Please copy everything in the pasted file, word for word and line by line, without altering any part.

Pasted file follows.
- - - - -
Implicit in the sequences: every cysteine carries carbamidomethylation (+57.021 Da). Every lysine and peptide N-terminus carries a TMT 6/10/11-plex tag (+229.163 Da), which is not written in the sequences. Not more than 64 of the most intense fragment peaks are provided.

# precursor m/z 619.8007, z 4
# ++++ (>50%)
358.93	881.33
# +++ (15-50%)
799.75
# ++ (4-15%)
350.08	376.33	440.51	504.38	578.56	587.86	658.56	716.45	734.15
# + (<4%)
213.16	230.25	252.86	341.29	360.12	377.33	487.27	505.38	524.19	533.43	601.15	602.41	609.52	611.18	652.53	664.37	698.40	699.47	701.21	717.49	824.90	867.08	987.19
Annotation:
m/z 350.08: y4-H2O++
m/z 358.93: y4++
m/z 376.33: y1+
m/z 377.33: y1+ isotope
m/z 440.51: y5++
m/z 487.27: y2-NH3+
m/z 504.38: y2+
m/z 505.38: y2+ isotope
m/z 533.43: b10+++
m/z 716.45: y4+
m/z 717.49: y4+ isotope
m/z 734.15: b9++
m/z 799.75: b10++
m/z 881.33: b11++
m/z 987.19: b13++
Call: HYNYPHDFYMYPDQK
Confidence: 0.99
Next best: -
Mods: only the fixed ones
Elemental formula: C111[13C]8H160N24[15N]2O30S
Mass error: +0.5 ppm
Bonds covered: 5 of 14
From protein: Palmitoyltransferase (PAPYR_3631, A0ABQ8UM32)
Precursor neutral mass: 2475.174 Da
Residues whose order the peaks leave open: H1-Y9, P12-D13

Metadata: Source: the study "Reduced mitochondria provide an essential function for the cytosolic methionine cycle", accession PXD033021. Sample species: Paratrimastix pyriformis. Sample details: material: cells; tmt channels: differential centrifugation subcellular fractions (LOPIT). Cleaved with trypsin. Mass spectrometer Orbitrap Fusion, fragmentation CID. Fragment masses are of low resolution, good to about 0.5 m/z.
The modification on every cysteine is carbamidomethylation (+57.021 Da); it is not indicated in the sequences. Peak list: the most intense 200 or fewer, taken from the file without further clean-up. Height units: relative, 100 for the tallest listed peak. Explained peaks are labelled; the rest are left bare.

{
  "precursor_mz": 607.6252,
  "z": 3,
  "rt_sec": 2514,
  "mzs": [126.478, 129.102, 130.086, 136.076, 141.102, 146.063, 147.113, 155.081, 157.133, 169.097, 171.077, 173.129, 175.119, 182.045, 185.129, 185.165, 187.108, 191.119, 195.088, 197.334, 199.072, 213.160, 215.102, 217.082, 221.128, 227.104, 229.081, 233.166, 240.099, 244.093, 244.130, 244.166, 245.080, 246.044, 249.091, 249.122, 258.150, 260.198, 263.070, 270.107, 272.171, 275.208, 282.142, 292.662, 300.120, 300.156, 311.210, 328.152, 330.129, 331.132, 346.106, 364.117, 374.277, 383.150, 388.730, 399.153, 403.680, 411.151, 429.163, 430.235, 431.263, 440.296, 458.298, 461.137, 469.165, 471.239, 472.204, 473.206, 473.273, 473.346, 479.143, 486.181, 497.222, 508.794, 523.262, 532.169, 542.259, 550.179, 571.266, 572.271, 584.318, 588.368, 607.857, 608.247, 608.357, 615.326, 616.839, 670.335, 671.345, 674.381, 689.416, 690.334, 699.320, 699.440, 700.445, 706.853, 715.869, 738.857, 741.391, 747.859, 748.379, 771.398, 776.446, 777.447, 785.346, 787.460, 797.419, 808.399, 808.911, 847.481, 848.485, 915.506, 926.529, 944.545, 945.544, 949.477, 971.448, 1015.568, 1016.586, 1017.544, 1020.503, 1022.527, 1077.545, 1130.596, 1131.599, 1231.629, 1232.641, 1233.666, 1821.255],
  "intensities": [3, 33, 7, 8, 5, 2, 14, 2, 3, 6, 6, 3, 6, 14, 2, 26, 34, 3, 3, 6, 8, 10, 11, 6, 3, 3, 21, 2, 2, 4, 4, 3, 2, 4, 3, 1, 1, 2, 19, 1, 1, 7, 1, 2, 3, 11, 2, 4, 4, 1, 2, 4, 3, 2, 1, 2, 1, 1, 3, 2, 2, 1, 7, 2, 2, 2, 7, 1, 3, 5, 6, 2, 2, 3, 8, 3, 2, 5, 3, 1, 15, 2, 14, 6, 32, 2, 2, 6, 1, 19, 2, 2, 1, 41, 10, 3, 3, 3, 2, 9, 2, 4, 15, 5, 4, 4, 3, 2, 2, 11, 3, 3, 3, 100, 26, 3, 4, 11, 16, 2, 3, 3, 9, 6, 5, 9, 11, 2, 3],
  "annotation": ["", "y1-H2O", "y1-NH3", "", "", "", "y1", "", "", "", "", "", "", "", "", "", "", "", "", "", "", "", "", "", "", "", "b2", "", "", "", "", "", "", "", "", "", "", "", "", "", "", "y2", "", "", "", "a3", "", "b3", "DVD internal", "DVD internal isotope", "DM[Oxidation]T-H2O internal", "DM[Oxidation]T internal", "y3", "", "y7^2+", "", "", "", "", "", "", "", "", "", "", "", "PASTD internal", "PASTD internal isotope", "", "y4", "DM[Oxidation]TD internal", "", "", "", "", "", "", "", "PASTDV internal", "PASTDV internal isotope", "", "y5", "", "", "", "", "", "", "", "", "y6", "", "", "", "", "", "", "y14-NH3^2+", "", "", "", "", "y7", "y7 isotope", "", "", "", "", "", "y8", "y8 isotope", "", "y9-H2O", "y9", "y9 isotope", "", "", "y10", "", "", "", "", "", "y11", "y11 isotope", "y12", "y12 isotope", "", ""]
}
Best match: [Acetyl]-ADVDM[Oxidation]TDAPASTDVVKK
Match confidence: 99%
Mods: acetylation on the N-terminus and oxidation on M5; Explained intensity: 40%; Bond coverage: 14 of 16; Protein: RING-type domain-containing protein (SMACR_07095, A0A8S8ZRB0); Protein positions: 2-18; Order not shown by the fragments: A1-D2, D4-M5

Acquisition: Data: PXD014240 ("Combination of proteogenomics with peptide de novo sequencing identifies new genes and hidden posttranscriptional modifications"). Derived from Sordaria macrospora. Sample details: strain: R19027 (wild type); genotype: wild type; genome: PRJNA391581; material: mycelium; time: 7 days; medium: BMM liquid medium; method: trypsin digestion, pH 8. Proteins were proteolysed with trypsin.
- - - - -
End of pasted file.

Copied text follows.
Implicit in the sequences: every cysteine carries carbamidomethylation (+57.021 Da). Every lysine and peptide N-terminus carries a TMT 6/10/11-plex tag (+229.163 Da), which is not written in the sequences. Not more than 64 of the most intense fragment peaks are provided.

# precursor m/z 619.8007, z 4
# ++++ (>50%)
358.93	881.33
# +++ (15-50%)
799.75
# ++ (4-15%)
350.08	376.33	440.51	504.38	578.56	587.86	658.56	716.45	734.15
# + (<4%)
213.16	230.25	252.86	341.29	360.12	377.33	487.27	505.38	524.19	533.43	601.15	602.41	609.52	611.18	652.53	664.37	698.40	699.47	701.21	717.49	824.90	867.08	987.19
Annotation:
m/z 350.08: y4-H2O++
m/z 358.93: y4++
m/z 376.33: y1+
m/z 377.33: y1+ isotope
m/z 440.51: y5++
m/z 487.27: y2-NH3+
m/z 504.38: y2+
m/z 505.38: y2+ isotope
m/z 533.43: b10+++
m/z 716.45: y4+
m/z 717.49: y4+ isotope
m/z 734.15: b9++
m/z 799.75: b10++
m/z 881.33: b11++
m/z 987.19: b13++
Call: HYNYPHDFYMYPDQK
Confidence: 0.99
Next best: -
Mods: only the fixed ones
Elemental formula: C111[13C]8H160N24[15N]2O30S
Mass error: +0.5 ppm
Bonds covered: 5 of 14
From protein: Palmitoyltransferase (PAPYR_3631, A0ABQ8UM32)
Precursor neutral mass: 2475.174 Da
Residues whose order the peaks leave open: H1-Y9, P12-D13

Metadata: Source: the study "Reduced mitochondria provide an essential function for the cytosolic methionine cycle", accession PXD033021. Sample species: Paratrimastix pyriformis. Sample details: material: cells; tmt channels: differential centrifugation subcellular fractions (LOPIT). Cleaved with trypsin. Mass spectrometer Orbitrap Fusion, fragmentation CID. Fragment masses are of low resolution, good to about 0.5 m/z.
The modification on every cysteine is carbamidomethylation (+57.021 Da); it is not indicated in the sequences. Peak list: the most intense 200 or fewer, taken from the file without further clean-up. Height units: relative, 100 for the tallest listed peak. Explained peaks are labelled; the rest are left bare.

{
  "precursor_mz": 607.6252,
  "z": 3,
  "rt_sec": 2514,
  "mzs": [126.478, 129.102, 130.086, 136.076, 141.102, 146.063, 147.113, 155.081, 157.133, 169.097, 171.077, 173.129, 175.119, 182.045, 185.129, 185.165, 187.108, 191.119, 195.088, 197.334, 199.072, 213.160, 215.102, 217.082, 221.128, 227.104, 229.081, 233.166, 240.099, 244.093, 244.130, 244.166, 245.080, 246.044, 249.091, 249.122, 258.150, 260.198, 263.070, 270.107, 272.171, 275.208, 282.142, 292.662, 300.120, 300.156, 311.210, 328.152, 330.129, 331.132, 346.106, 364.117, 374.277, 383.150, 388.730, 399.153, 403.680, 411.151, 429.163, 430.235, 431.263, 440.296, 458.298, 461.137, 469.165, 471.239, 472.204, 473.206, 473.273, 473.346, 479.143, 486.181, 497.222, 508.794, 523.262, 532.169, 542.259, 550.179, 571.266, 572.271, 584.318, 588.368, 607.857, 608.247, 608.357, 615.326, 616.839, 670.335, 671.345, 674.381, 689.416, 690.334, 699.320, 699.440, 700.445, 706.853, 715.869, 738.857, 741.391, 747.859, 748.379, 771.398, 776.446, 777.447, 785.346, 787.460, 797.419, 808.399, 808.911, 847.481, 848.485, 915.506, 926.529, 944.545, 945.544, 949.477, 971.448, 1015.568, 1016.586, 1017.544, 1020.503, 1022.527, 1077.545, 1130.596, 1131.599, 1231.629, 1232.641, 1233.666, 1821.255],
  "intensities": [3, 33, 7, 8, 5, 2, 14, 2, 3, 6, 6, 3, 6, 14, 2, 26, 34, 3, 3, 6, 8, 10, 11, 6, 3, 3, 21, 2, 2, 4, 4, 3, 2, 4, 3, 1, 1, 2, 19, 1, 1, 7, 1, 2, 3, 11, 2, 4, 4, 1, 2, 4, 3, 2, 1, 2, 1, 1, 3, 2, 2, 1, 7, 2, 2, 2, 7, 1, 3, 5, 6, 2, 2, 3, 8, 3, 2, 5, 3, 1, 15, 2, 14, 6, 32, 2, 2, 6, 1, 19, 2, 2, 1, 41, 10, 3, 3, 3, 2, 9, 2, 4, 15, 5, 4, 4, 3, 2, 2, 11, 3, 3, 3, 100, 26, 3, 4, 11, 16, 2, 3, 3, 9, 6, 5, 9, 11, 2, 3],
  "annotation": ["", "y1-H2O", "y1-NH3", "", "", "", "y1", "", "", "", "", "", "", "", "", "", "", "", "", "", "", "", "", "", "", "", "b2", "", "", "", "", "", "", "", "", "", "", "", "", "", "", "y2", "", "", "", "a3", "", "b3", "DVD internal", "DVD internal isotope", "DM[Oxidation]T-H2O internal", "DM[Oxidation]T internal", "y3", "", "y7^2+", "", "", "", "", "", "", "", "", "", "", "", "PASTD internal", "PASTD internal isotope", "", "y4", "DM[Oxidation]TD internal", "", "", "", "", "", "", "", "PASTDV internal", "PASTDV internal isotope", "", "y5", "", "", "", "", "", "", "", "", "y6", "", "", "", "", "", "", "y14-NH3^2+", "", "", "", "", "y7", "y7 isotope", "", "", "", "", "", "y8", "y8 isotope", "", "y9-H2O", "y9", "y9 isotope", "", "", "y10", "", "", "", "", "", "y11", "y11 isotope", "y12", "y12 isotope", "", ""]
}
Best match: [Acetyl]-ADVDM[Oxidation]TDAPASTDVVKK
Match confidence: 99%
Mods: acetylation on the N-terminus and oxidation on M5; Explained intensity: 40%; Bond coverage: 14 of 16; Protein: RING-type domain-containing protein (SMACR_07095, A0A8S8ZRB0); Protein positions: 2-18; Order not shown by the fragments: A1-D2, D4-M5

Acquisition: Data: PXD014240 ("Combination of proteogenomics with peptide de novo sequencing identifies new genes and hidden posttranscriptional modifications"). Derived from Sordaria macrospora. Sample details: strain: R19027 (wild type); genotype: wild type; genome: PRJNA391581; material: mycelium; time: 7 days; medium: BMM liquid medium; method: trypsin digestion, pH 8. Proteins were proteolysed with trypsin.